But get a bunch of yoga teachers together, and it wouldn’t cost much to all put in to buy ad space in the local community newspaper. It could be done for a specific event – maybe running a yoga open day with different teachers all leading a free half hour class over the course of a day. Or it could be done to raise the profile of yoga, get the word out about it’s benefits, and just get people talking. It can be so much fun thinking up creative advertising!
There’s other low-cost ways teachers can work together too.
If you’ve got five or so different community-based teachers putting up flyers all over town, it’s easy to create one poster with a blurb about each teacher and the classes, and each put up one or two posters. You spread the printing cost over the five of you, and also the time it takes to put the posters up. This kind of advertising is awesome for students – they come across a poster and can easily scroll down and check out all the classes on offer, and decide which one suits them based on location, style, teacher and cost.
Teachers and studios that offer the same type of yoga can also work effectively together.
I see a huge opportunity for the Bikram studios in New Zealand to come together and offer some type of concession to students who have paid for unlimited memberships. New Zealand is small enough and intimate enough to make this happen. Sure it takes some negotiation and some well-thought out systems to make this happen, but it provides huge value to students and doesn’t cost a lot for studios. I know that Bikram Dunedin & Bikram Queenstown already have a reciprocal agreement in place, and hopefully this will spread to include the other Bikram studios.
Working together to market yoga as a whole can focus on growing the total number of people who do yoga, rather than enticing current practitioners from one class to the next. It’s in the interests of all of us to make yoga more accessible, to publicise the benefits of yoga, to share the transformative stories of yoga, so why not share costs and do it all together? This means yoga teachers are then modeling the union that yoga is all about.
Plus, once you start brainstorming about how to work together, the options are endless. There’s things like:
- Free summer outdoor classes in the park led by a different teacher every week (benefit? highly visible, brings the yoga community together, gets students to experience different teachers)
- Teacher’s master class every fortnight, led by a different teacher (benefit? Teachers get to try out each other’s styles, learn from each other, and connect after class.)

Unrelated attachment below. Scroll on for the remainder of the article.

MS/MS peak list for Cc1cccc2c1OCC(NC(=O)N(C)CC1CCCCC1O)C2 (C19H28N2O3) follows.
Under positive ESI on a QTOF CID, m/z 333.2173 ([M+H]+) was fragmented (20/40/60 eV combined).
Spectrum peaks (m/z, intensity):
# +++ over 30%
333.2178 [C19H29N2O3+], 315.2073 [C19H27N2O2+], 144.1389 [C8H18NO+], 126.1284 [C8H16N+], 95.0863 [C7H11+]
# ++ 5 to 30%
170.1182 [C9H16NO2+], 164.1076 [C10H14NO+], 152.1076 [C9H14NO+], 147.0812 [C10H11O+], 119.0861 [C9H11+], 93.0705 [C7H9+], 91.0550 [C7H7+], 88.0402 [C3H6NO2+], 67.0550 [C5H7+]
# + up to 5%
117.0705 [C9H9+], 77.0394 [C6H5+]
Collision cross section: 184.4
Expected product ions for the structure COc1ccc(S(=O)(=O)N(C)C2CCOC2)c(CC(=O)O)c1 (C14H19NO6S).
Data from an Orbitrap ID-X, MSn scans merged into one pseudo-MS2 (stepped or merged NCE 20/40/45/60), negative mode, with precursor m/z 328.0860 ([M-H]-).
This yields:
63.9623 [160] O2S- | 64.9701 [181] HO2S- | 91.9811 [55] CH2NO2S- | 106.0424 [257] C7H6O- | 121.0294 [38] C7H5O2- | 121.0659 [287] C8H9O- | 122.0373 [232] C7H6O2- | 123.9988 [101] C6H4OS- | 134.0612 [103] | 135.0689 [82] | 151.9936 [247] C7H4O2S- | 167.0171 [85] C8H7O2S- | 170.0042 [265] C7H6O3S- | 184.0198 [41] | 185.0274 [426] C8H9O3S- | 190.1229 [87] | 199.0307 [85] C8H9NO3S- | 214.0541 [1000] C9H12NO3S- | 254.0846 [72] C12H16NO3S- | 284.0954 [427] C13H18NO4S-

- Hosting yoga events like Global Mala, hooking into the international yoga community
- Teaming up to bring big international teachers to town, minimizing risk by working together, and maximising student reach
- Cultivating great media contacts and getting stories about yoga into local media (at least one teacher in town has got to have PR skills)
- Running cross-studio and teacher thirty day yoga challenges (getting students to commit to more yoga with some healthy competition)
Once the ideas start flowing… the sky is the limit. Anything at all can be created with a little fun. All it takes is someone to take the lead initially, a little bit of effort, and some time invested… but the pay-off is huge.
Yoga teachers that work together create a yoga community right across the town and the country they live in.
It breaks down the barriers between styles, and opens people up to the concept that yoga is really just yoga, no matter how you practice it. A growing yoga community with stronger and stronger connections is an attractive place to be hanging out, which effortlessly brings in new students in the form of friends and family members of current students.
It ends up being a win-win-win for everyone. And that’s a great way to roll.
So if you’re a yoga teacher, ask yourself, what can I do to create stronger connections within my yoga community?
Get talking to each other. Get emailing. Find out who loves doing what, who teaches what, who wants to do what and see what ideas flow from there.
Me? I’m stoked to be living in Dunedin and getting involved in the local community here. We’ve got the Dunedin Yoga Studio opening it’s doors under new ownership next month, Katie Lane coming down from Christchurch to teach an Anusara weekend workshop at the end of June, and Donna Farhi teaching a day long workshop on July 3rd. Plus the Bikram studio is cranking, with over 40 students currently doing a thirty day challenge – some who’ve never done yoga before too!
What do you think? Do you work together with other yoga teachers and students in your area for the good of yoga? If not, why not? What’s stopping you?